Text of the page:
The First Congregational Church of Southington, seen from the town green in May 1942. Image courtesy of the Library of Congress, FSA-OWI Collection.
The church in 2015:
As mentioned in this post, the First Congregational Church in Southington is one of several nearly identical church buildings in Connecticut that were built between 1817 and 1830. This particular angle gives a good view of the Greek Revival style portico, which is supported by four tall columns. This is a common feature on many early 19th century New England churches, from traditional wood-frame ones such as Old First Church in Springfield, to brick churches like the First Church of Christ in Hartford, and even some stone ones, as seen in Quincy Massachusetts and Portsmouth New Hampshire. The style represents somewhat of a transition from the relatively plain, simple Puritan-influenced meeting houses of the 18th century, such as the one still standing in Rockingham Vermont, to the more elaborate Gothic Revival and Romanesque churches that would come later in the 19th century, such as the Central Congregational Church in Boston.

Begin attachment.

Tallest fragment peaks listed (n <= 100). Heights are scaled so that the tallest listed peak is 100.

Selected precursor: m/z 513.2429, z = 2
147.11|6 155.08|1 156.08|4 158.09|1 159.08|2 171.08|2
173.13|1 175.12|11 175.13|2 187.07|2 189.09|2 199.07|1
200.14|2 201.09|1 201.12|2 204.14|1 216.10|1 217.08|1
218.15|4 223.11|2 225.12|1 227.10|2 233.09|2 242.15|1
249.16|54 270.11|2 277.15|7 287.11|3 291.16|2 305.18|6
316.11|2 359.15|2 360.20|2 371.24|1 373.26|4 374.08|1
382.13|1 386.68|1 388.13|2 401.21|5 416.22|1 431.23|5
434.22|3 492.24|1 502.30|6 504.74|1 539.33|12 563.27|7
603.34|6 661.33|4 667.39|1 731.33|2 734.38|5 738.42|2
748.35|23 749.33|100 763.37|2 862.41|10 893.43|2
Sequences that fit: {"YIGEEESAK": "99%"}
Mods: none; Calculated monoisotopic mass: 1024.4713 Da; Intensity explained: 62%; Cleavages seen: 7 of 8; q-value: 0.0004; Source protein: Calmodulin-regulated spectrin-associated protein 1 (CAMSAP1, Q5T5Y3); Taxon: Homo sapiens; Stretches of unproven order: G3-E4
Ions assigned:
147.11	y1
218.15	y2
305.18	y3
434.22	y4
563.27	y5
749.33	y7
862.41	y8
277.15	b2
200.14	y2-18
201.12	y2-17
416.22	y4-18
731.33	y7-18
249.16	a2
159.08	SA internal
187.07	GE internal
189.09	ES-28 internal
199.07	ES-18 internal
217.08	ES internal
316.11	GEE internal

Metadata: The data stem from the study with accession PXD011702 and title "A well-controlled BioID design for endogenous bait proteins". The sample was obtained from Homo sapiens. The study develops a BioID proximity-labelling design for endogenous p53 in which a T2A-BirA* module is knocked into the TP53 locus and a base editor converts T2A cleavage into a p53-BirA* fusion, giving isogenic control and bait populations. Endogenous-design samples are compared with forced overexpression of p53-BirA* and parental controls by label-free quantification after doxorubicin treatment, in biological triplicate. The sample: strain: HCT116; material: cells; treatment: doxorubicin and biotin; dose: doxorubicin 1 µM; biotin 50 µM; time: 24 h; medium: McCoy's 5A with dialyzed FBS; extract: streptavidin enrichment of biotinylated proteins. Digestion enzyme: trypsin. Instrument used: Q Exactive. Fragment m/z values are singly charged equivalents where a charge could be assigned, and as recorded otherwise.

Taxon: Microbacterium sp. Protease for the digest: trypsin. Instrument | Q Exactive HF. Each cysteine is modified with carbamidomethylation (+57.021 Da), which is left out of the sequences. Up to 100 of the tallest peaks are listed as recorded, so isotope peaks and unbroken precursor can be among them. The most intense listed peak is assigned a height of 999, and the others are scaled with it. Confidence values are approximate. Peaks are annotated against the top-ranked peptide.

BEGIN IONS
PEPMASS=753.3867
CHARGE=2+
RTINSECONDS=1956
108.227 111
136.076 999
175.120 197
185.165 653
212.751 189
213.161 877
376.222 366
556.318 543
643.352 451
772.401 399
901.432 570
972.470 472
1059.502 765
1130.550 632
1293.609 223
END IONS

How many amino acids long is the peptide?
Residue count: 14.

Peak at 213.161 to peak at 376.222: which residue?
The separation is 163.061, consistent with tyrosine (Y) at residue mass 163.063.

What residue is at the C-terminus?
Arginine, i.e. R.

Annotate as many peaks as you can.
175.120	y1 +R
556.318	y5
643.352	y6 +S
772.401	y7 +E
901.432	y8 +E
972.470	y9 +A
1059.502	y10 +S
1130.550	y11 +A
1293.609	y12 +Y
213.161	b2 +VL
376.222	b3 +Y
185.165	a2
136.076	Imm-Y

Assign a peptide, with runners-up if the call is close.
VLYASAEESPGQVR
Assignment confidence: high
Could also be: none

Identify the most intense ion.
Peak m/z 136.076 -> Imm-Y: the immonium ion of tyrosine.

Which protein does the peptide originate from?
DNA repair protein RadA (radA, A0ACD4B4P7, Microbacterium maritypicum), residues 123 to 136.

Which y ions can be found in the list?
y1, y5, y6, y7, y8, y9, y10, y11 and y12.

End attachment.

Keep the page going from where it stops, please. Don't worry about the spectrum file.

Today, the six nearly identical Connecticut churches are still standing, except for the oldest of the group, Old Lyme Congregational Church. It burned in 1907 and was rebuilt as close to the original as possible. Aside from that, the others have been well-preserved, including this one in Southington, for which the caption of the first photo reads: “Southington, Connecticut. The First Congregational church, oldest of the town’s eleven churches looks substantially the same as when it was erected in 1830.” It was likely included in the Office of War Information photo series to illustrate the town’s long history of religious activity, with the reference to “eleven churches” probably a subtle hint about the religious freedom and diversity that Americans enjoy.